To date the reported official numbers of COVID-19 deaths per one million population, unadjusted for age-sex structure, vary considerably across countries. Among the top ten countries, which are all developed countries, reported COVID-19 death rates at the end of April ranged from a low of nearly 200 deaths per million population in the United States to a high of more than 650 deaths per million population in Belgium (Figure 1). In China, where the novel coronavirus was first identified in Wuhan in December 2019, the reported COVID-19 death rate is substantially lower at 3 per one million population.
COVID-19 death rates for dense urban centers are substantially higher than national rates. New York City, one of the epicenters of the coronavirus, reported that 25 percent of its residents may have been infected by COVID-19 by the end of April – similar to the proportion in Stockholm – and the COVID-19 death rate for the New York City metro area had surpassed more than 1,000 deaths per one million population. The death toll in Wuhan has recently been raised, with the COVID-19 mortality rate now at about 350 deaths per one million population.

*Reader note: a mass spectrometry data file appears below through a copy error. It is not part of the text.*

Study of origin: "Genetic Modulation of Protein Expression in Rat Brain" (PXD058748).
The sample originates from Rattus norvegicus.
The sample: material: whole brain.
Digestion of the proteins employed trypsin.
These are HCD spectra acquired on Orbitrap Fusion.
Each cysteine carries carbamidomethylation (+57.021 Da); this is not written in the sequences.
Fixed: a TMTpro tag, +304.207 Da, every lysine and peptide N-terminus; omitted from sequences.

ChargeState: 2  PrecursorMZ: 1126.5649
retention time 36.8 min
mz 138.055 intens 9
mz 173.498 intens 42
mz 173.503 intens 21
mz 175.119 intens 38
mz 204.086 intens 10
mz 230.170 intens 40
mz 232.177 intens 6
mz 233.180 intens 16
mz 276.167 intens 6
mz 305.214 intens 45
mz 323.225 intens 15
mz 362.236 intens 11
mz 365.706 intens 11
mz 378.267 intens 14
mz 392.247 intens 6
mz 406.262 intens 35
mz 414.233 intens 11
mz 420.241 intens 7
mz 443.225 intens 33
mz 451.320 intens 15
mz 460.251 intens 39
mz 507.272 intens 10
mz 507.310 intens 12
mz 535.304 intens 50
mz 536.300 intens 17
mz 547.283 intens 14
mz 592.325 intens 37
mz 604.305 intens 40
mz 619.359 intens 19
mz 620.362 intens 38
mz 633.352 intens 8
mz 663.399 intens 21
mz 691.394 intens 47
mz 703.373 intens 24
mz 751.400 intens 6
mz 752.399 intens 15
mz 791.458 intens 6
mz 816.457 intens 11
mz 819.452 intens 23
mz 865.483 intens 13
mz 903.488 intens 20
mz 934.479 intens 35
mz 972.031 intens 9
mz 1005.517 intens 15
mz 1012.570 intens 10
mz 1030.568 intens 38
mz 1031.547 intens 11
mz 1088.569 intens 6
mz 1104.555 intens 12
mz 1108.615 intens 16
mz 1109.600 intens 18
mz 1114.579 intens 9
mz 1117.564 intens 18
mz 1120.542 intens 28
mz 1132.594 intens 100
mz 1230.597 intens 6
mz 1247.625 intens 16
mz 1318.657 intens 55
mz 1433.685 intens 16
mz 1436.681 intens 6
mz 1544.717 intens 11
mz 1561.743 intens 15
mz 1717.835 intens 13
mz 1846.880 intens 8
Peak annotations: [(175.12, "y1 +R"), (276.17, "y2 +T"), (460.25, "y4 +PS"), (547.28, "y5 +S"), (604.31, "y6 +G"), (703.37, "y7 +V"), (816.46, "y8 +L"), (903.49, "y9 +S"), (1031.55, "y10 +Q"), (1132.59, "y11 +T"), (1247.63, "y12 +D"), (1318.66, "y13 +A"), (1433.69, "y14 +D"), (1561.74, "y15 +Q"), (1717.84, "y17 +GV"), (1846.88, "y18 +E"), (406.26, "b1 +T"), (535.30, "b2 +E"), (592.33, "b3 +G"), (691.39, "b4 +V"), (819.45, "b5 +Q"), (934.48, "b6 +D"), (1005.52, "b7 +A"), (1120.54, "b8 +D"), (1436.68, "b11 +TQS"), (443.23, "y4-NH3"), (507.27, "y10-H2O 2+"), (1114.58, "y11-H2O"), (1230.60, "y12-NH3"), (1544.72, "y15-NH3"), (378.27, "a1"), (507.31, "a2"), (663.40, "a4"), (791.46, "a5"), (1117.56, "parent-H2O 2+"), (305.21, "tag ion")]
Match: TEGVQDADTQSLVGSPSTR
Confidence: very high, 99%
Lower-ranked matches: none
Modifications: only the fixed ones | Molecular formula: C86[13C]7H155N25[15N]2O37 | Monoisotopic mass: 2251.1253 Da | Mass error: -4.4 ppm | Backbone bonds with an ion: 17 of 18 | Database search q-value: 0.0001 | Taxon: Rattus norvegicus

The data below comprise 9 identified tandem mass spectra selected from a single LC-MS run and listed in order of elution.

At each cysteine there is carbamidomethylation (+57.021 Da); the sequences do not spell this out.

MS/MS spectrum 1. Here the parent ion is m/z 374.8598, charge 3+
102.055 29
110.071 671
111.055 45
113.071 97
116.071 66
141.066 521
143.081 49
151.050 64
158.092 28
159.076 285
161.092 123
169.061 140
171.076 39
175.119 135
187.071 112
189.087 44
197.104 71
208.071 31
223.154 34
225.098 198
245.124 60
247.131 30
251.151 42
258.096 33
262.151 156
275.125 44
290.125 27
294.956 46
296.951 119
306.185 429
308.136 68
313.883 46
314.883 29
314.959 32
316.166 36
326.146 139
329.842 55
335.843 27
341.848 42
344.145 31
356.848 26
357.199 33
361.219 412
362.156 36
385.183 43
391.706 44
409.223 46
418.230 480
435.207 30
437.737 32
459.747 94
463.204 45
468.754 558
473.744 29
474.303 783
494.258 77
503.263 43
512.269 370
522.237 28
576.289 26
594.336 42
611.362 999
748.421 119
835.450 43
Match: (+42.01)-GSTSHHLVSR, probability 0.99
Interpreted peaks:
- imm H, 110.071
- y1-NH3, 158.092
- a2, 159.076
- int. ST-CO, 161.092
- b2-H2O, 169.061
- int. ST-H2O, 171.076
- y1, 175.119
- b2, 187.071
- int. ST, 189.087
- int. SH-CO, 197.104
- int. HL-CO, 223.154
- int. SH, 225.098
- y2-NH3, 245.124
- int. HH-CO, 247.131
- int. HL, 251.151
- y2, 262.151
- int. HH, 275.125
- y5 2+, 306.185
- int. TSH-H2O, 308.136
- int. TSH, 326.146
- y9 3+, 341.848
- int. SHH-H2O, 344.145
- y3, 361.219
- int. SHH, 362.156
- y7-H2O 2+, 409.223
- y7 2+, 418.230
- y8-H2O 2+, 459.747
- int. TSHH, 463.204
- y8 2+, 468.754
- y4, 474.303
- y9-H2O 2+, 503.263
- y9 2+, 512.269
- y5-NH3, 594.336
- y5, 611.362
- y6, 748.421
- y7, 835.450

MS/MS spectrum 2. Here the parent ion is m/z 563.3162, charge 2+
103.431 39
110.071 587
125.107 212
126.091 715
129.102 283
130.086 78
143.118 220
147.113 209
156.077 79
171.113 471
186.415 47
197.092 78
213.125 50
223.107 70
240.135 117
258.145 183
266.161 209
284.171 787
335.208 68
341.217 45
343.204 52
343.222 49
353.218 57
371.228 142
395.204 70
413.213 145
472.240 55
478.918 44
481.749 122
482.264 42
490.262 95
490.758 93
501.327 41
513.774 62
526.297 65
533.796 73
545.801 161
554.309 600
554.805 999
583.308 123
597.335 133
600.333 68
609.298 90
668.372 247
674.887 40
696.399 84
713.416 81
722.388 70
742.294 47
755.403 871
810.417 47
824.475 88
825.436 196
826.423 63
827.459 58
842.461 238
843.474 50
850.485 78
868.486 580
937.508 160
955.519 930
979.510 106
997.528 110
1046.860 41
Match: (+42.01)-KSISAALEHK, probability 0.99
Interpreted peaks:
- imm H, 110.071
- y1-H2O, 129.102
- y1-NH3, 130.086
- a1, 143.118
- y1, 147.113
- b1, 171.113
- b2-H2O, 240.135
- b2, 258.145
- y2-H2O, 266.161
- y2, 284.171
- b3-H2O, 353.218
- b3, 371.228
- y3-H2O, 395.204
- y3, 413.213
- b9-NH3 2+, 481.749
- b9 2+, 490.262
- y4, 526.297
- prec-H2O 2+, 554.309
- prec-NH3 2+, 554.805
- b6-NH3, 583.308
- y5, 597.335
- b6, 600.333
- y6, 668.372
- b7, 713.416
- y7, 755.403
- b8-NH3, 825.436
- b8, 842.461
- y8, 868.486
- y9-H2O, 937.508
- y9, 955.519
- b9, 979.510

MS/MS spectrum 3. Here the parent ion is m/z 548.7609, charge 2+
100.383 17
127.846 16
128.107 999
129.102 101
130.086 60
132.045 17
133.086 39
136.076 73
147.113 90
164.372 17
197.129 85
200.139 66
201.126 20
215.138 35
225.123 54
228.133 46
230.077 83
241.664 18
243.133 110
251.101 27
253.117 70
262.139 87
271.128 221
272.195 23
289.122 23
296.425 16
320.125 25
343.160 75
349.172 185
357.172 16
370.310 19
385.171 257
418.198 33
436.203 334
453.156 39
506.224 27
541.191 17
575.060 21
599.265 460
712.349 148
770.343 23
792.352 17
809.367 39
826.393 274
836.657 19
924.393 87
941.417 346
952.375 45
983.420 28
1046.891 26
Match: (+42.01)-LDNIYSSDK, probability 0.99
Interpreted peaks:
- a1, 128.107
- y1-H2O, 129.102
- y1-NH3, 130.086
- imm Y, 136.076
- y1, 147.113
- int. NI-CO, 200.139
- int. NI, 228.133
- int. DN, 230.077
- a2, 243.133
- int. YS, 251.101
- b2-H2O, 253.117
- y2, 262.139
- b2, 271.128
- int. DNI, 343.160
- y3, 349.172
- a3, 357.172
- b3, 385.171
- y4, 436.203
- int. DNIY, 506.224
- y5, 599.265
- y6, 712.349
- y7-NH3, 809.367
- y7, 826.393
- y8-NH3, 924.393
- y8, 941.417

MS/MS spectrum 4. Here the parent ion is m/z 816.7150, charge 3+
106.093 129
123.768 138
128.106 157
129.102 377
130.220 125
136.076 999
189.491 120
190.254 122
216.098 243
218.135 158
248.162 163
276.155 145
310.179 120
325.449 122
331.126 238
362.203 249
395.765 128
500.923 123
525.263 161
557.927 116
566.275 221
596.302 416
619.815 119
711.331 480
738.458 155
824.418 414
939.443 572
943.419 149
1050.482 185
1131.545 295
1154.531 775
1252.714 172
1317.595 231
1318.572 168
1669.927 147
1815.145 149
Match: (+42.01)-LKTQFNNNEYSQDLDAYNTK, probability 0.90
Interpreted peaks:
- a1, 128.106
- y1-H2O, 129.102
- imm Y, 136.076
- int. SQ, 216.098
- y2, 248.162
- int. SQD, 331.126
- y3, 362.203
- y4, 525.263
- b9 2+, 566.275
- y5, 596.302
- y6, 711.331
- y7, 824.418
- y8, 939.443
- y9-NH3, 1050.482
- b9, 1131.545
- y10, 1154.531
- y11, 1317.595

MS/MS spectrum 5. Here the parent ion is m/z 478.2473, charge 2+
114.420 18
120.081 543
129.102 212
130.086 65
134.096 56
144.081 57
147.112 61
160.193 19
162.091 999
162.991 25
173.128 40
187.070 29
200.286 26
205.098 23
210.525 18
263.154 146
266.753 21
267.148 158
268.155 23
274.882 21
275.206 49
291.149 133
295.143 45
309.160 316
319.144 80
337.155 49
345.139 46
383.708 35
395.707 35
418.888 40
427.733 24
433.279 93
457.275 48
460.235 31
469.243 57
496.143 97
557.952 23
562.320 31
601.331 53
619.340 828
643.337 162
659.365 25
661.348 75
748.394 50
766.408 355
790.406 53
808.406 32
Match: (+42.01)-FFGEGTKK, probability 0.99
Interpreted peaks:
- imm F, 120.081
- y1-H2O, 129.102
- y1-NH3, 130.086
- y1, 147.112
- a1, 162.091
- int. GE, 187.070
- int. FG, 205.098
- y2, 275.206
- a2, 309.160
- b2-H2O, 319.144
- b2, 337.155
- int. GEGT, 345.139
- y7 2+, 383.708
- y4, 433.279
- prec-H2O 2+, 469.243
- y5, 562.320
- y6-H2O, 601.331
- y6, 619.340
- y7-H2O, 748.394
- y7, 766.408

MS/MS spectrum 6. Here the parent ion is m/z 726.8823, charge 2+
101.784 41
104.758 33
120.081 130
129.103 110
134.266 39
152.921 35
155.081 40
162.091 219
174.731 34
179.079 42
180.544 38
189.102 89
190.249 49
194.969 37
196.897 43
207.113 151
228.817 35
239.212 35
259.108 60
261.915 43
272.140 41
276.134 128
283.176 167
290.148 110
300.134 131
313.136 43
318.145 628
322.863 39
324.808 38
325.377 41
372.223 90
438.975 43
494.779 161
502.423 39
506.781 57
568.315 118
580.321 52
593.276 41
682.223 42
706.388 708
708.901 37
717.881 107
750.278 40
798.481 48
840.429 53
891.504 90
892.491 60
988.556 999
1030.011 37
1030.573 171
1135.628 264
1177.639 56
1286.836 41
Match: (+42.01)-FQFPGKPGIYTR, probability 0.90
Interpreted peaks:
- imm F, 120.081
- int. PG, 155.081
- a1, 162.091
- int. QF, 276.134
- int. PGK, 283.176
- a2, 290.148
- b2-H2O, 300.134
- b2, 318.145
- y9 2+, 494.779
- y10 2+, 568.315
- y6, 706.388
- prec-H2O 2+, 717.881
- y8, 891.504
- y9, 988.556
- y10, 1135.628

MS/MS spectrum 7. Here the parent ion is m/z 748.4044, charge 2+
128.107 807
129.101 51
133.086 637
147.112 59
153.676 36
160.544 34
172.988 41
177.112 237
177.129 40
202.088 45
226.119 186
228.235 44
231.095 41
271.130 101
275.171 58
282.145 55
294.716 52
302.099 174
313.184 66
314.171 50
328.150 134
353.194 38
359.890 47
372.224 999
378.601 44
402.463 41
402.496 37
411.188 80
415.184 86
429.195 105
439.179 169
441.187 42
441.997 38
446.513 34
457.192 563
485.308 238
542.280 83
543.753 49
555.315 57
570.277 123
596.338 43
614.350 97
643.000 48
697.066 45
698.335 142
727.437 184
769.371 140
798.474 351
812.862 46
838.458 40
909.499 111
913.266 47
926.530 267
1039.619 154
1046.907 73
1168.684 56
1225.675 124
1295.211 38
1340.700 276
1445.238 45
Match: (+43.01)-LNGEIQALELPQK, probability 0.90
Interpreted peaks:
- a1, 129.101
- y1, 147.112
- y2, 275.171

Some models of the pandemic’s spread assume that the disease could infect from 40 to 70 percent of the world’s population. If the COVID-19 operates similar to other viruses, some report that a high infection rate of around 60 to 70 percent would in theory lead to “herd immunity”, which happens when a sufficiently high proportion of a population become immune to an infection disease that it stops the disease from spreading. However, some have dismissed that high level of infection because it is not prevention and implies that most people would become sick with many requiring hospitalization and large numbers dying.